Downey had a major disaster on April 21, 1992 when a worn drag chain meant to dissipate static electricity didn’t work and a static spark set off a gasoline tanker and trailer that was refueling Downey’s main gas station at Downey Avenue and New Street.
Nine people were killed and 20 received disfiguring burns in the desperate fight to control the flames.
The fire burned 2,400 gallons of gas, 1,700 of which came from the truck and the rest from within the tanks of the razed station which belonged to Newbold and Speaker.
The small, volunteer fire department was headed by shoe store owner Carl Krueger and was equipped with a 42-gallon hand-drawn chemical tank, funded through public contributions. The equipment was no match for the inferno.
One survivor of the blaze, Attorney Haygood Ardis, told the story of people rushing to fight the spreading blaze while others stood on nearby rooftops to watch.
“I was carrying a tubful of water with Freddie Robinson when suddenly the truck blew up. The blast showered us with gasoline and set off the big tank trailer.”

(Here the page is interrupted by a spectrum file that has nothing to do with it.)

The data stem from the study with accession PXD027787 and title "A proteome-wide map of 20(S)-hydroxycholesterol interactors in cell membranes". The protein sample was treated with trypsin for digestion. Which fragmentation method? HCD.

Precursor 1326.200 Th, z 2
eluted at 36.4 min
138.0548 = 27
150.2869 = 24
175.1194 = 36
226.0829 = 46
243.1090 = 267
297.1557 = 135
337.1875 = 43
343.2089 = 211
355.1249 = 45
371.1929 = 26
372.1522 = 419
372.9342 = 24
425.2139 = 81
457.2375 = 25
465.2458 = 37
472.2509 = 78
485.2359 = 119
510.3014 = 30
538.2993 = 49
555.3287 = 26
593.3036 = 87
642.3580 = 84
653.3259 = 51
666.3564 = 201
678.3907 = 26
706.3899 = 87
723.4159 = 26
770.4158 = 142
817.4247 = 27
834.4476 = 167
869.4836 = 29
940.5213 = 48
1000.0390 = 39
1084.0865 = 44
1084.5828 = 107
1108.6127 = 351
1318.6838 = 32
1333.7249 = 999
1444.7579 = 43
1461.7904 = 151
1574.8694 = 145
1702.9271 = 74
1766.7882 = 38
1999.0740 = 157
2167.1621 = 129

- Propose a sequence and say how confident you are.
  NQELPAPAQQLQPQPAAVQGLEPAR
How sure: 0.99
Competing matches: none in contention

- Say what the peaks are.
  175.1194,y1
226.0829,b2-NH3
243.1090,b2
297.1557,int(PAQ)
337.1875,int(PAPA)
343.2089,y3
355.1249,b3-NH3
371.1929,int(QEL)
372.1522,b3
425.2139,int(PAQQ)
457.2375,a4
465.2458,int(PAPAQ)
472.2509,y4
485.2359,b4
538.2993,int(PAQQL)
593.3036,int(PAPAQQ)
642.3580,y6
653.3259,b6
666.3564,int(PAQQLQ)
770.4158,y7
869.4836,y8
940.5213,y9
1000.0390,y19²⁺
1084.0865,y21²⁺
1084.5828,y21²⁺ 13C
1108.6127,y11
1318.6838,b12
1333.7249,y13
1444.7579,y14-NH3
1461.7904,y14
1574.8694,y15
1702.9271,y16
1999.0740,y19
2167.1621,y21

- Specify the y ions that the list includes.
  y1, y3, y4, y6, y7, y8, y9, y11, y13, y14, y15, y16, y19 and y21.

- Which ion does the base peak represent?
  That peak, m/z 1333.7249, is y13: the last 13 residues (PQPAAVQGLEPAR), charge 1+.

Many people who ran from the first blast were caught by the flames from the exploding trailer. Ardis said he ran nearly to Fifth Street before collapsing. He had enough presence to roll, trying to put out his burning clothing. His ear was nearly burned off, his hands badly burned and he was temporarily blinded. He lived due to holding his breath so that he did not breathe the flames.
The disaster caused the town to form the Downey Fire Protection District to replace the volunteer brigade with a new engine and some professional firefighters.
Bobbi Bruce is a member of the Downey Historical Society.